• Step 4 – Educate the workforce about mental health: This section provides guidance on how to educate staff and train managers to deal with mental health. It states ‘that managers should keep in mind that they deal with physical ill health on a regular basis and they should approach mental health in a similar way in focussing on how to support the team member to continue working or return to work when they are ready’. This step also encourages employers to promote the need for employees to continue talking about mental health and provides examples on how an employer can promote this, such as team meetings, one to one meetings, noticeboards and informal chats around the workplace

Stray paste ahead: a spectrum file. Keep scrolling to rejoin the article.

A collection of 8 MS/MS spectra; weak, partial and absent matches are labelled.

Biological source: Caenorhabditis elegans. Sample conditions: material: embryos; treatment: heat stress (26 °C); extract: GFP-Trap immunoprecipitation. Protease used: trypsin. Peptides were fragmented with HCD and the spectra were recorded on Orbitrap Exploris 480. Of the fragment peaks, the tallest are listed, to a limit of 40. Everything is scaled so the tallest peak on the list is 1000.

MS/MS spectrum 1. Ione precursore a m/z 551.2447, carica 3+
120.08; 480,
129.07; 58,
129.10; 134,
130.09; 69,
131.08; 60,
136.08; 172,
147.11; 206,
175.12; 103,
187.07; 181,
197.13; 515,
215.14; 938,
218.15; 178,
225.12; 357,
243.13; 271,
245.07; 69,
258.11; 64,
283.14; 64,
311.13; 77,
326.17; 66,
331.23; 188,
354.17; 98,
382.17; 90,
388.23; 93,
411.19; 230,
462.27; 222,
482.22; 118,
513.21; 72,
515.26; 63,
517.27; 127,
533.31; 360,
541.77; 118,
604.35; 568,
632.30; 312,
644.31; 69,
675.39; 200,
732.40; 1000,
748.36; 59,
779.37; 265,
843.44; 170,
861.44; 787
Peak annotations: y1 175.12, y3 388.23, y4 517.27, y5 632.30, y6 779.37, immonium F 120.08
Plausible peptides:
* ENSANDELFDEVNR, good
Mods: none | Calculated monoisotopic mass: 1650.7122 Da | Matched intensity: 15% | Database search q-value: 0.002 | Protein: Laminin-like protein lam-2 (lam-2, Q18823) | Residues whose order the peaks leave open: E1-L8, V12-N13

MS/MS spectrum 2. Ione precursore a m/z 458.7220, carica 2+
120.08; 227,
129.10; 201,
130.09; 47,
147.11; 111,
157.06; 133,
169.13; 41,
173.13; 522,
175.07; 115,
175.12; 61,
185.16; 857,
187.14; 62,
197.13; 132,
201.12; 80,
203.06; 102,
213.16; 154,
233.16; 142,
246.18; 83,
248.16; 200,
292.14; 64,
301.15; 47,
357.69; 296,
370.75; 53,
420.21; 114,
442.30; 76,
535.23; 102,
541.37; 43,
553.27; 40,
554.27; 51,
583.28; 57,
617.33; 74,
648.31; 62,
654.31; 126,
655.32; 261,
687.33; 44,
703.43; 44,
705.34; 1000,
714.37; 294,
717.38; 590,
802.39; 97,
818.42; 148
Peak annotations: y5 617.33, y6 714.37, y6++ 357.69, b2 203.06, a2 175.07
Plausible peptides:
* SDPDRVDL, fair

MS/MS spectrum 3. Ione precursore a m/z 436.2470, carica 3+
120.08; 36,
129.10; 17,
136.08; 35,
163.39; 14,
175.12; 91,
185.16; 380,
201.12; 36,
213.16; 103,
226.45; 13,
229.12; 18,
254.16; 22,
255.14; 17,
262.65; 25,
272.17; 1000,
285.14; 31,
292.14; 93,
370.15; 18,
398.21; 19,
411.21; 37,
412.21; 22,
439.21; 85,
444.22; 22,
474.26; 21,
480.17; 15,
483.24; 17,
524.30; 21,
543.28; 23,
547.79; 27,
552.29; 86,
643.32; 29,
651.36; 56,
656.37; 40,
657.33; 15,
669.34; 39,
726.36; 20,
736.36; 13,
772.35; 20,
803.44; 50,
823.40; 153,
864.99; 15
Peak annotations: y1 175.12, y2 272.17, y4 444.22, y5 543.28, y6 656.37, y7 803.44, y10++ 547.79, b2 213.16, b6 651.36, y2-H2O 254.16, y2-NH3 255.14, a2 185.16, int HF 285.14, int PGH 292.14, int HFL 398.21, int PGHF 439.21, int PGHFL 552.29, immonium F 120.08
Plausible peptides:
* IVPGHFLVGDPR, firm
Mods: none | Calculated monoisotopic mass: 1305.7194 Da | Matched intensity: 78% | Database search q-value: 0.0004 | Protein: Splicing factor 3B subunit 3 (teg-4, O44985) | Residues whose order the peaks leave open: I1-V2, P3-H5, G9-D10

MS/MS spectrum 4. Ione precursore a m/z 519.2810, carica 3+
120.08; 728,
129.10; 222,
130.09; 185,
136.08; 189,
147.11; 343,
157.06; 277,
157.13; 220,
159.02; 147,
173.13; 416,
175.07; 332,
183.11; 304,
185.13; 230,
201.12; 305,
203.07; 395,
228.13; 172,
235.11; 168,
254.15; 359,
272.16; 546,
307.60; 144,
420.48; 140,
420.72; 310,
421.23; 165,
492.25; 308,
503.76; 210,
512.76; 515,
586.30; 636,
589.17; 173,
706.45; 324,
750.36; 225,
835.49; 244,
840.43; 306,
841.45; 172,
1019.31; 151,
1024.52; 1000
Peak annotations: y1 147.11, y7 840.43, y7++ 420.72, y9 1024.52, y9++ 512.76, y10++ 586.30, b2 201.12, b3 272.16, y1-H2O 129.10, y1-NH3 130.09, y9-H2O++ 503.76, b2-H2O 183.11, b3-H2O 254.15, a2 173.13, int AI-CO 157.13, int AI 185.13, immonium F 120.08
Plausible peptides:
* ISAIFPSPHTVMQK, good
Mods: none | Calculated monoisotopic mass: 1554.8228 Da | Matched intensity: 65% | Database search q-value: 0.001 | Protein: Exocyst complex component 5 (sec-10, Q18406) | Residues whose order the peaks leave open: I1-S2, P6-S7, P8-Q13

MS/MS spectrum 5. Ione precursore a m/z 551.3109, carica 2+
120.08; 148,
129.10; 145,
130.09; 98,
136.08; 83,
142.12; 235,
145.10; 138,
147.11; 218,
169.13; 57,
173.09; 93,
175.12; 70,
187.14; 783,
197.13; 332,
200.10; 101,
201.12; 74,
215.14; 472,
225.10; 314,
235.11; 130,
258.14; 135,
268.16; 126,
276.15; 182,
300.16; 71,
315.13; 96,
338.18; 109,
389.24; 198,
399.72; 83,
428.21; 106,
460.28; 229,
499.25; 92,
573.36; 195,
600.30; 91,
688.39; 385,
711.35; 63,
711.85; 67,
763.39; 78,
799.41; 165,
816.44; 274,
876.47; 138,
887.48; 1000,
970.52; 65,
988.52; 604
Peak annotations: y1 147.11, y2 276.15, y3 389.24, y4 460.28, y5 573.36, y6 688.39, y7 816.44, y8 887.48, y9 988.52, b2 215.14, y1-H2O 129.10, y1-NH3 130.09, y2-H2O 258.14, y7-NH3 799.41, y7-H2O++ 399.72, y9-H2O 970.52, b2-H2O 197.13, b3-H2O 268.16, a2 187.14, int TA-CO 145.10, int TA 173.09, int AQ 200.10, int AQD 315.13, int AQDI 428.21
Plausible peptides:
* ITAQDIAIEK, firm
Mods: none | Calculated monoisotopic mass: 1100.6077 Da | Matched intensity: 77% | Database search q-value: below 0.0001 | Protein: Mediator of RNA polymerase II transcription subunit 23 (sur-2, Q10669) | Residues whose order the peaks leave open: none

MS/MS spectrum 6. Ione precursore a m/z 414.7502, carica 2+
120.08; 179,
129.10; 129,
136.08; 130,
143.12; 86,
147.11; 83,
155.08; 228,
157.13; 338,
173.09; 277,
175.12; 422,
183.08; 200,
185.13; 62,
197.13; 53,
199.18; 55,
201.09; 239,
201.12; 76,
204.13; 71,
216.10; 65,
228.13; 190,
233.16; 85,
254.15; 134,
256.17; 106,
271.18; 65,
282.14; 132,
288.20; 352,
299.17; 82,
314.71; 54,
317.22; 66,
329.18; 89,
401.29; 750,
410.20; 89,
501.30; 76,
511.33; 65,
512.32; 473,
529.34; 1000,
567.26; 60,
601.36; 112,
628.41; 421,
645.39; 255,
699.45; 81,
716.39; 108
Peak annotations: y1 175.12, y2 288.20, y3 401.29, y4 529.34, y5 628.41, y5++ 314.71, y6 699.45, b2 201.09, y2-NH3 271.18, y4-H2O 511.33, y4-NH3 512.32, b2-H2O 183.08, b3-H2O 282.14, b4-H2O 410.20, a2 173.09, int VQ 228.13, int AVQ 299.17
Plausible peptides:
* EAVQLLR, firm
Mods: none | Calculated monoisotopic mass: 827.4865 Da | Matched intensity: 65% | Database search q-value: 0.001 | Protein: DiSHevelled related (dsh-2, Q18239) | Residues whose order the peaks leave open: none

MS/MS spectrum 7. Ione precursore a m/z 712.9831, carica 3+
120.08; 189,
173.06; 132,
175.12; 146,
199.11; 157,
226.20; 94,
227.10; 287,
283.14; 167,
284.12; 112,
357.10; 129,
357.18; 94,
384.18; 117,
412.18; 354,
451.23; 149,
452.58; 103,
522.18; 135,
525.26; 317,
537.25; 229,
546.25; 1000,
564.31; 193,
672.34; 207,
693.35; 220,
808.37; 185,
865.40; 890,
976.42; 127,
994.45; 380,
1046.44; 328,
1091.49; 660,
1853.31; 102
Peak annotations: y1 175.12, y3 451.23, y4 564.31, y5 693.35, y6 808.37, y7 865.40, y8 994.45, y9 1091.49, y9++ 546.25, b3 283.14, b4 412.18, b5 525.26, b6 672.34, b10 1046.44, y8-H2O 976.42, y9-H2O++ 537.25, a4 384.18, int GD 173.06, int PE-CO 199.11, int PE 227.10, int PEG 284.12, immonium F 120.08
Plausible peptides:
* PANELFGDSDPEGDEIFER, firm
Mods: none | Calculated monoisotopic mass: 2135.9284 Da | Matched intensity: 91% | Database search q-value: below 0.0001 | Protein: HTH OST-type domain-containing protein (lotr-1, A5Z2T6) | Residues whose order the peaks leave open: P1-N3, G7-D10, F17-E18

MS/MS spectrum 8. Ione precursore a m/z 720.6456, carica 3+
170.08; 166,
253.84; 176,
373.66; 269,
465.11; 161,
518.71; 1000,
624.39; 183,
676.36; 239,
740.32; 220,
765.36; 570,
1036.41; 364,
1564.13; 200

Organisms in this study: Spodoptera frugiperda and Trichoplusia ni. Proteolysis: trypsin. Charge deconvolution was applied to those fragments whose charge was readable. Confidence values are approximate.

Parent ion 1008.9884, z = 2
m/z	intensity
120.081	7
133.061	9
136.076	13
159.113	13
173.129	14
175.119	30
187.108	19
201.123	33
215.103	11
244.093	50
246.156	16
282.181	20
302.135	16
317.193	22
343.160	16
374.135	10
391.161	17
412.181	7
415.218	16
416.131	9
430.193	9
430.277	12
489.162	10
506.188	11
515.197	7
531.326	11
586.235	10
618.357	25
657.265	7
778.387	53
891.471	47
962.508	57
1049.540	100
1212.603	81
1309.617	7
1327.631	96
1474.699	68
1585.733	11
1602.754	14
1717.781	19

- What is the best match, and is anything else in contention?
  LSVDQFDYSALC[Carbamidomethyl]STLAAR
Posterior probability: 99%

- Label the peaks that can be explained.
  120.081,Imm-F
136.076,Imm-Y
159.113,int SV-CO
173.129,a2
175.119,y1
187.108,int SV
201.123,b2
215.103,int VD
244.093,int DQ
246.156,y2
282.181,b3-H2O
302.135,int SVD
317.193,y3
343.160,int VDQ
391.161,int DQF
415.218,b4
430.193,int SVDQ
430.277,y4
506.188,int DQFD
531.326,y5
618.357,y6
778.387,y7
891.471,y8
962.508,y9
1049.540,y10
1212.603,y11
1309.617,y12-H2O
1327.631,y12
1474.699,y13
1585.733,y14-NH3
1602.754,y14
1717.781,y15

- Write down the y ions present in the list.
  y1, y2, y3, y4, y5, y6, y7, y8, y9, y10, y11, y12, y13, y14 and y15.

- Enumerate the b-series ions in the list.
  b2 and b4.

• Step 5 – Where to go for support: The final section provides employers and managers with further information on where they can go for additional support when dealing with employees suffering from mental health issues and supplies a number of links and relevant contact details of places offering this mental health support. The section also extends to employees who may feel that they need guidance from external support and provides details of services that an employee can take advantage of.

Now turning to the smaller online guides from ACAS, ‘Dealing with Stress in the Workplace’ ( provides details of the following:

  • the definition of stress;
  • the causes of stress
  • why employers should try to reduce the causes of stress;
  • spotting when staff may be experiencing stress;
  • talking to a team member who may be experiencing stress